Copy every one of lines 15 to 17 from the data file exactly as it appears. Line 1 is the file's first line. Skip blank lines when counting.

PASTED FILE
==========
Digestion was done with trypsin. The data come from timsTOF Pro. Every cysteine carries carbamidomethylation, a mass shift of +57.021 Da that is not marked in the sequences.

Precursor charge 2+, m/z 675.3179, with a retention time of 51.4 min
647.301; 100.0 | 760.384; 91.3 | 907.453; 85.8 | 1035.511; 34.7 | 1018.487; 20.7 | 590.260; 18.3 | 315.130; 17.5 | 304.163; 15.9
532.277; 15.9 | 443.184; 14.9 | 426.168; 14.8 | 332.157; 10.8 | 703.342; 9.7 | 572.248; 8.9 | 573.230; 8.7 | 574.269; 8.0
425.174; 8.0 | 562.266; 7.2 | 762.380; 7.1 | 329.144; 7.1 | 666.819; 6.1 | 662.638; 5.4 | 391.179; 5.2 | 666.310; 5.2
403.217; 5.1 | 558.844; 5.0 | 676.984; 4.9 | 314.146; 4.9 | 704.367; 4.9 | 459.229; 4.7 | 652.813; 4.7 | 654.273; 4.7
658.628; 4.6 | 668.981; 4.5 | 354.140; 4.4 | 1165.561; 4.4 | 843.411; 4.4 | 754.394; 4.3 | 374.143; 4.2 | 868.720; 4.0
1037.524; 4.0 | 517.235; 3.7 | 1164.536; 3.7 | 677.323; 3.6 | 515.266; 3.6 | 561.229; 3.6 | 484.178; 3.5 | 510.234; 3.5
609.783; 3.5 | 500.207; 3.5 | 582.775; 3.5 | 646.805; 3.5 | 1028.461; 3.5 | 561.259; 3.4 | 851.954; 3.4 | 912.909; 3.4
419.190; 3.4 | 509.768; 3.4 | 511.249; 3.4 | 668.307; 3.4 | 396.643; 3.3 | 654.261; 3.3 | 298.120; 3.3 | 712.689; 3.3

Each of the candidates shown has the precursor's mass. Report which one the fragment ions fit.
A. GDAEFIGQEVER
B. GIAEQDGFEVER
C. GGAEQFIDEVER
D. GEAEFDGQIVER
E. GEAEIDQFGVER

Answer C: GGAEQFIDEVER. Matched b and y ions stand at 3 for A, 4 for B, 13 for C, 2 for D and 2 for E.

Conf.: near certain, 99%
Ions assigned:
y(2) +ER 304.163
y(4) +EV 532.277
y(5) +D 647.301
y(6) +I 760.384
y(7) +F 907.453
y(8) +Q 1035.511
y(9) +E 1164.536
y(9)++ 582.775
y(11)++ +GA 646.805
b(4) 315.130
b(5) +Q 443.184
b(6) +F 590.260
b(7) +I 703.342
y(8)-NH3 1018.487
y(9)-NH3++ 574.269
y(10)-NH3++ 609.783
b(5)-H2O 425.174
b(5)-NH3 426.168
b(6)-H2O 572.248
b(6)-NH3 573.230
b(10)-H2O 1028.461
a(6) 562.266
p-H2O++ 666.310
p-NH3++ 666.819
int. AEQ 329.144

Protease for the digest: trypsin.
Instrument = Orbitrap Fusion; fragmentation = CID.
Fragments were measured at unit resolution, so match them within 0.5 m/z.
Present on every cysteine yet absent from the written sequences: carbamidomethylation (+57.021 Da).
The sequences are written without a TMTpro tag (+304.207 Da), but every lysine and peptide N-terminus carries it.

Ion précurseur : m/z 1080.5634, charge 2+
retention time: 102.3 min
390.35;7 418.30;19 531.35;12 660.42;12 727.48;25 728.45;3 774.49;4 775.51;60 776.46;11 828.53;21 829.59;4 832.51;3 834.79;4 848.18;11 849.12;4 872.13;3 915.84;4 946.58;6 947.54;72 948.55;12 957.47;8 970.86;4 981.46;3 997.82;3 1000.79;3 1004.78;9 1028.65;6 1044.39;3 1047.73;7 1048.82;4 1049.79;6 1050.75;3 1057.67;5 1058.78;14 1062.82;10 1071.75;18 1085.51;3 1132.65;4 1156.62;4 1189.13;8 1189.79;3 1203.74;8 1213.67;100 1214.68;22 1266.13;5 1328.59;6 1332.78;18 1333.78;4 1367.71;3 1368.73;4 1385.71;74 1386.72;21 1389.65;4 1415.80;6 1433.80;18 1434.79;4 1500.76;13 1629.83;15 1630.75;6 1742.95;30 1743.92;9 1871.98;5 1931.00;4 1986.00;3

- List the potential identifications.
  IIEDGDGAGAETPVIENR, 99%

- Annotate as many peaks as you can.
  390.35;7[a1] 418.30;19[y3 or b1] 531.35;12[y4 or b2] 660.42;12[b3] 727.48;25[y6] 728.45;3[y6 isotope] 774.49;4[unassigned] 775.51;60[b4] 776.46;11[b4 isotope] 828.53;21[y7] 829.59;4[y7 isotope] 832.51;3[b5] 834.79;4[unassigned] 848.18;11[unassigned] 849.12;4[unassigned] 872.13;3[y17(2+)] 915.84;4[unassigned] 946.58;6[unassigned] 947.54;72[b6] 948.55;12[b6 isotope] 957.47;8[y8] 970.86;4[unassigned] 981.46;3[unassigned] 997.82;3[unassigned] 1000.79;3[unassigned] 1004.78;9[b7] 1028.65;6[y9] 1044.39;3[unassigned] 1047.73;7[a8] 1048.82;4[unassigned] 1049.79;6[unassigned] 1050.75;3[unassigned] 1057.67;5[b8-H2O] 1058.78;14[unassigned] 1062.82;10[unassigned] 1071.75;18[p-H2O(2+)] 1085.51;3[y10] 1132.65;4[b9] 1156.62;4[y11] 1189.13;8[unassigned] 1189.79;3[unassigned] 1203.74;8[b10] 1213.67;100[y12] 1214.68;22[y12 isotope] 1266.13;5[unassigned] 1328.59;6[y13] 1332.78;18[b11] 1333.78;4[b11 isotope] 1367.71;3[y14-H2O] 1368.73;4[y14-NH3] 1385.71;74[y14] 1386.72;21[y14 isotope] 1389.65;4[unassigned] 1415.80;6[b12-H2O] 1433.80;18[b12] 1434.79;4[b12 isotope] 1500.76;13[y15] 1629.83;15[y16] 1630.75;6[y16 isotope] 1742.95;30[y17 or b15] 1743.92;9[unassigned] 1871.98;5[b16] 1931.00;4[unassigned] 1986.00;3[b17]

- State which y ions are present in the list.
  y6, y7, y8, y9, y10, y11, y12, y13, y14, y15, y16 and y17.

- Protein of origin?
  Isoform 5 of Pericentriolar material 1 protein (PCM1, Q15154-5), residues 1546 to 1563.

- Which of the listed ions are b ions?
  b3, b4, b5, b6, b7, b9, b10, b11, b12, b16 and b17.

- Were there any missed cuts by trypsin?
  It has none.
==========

D. GEAEFDGQIVER
E. GEAEIDQFGVER

Answer C: GGAEQFIDEVER. Matched b and y ions stand at 3 for A, 4 for B, 13 for C, 2 for D and 2 for E.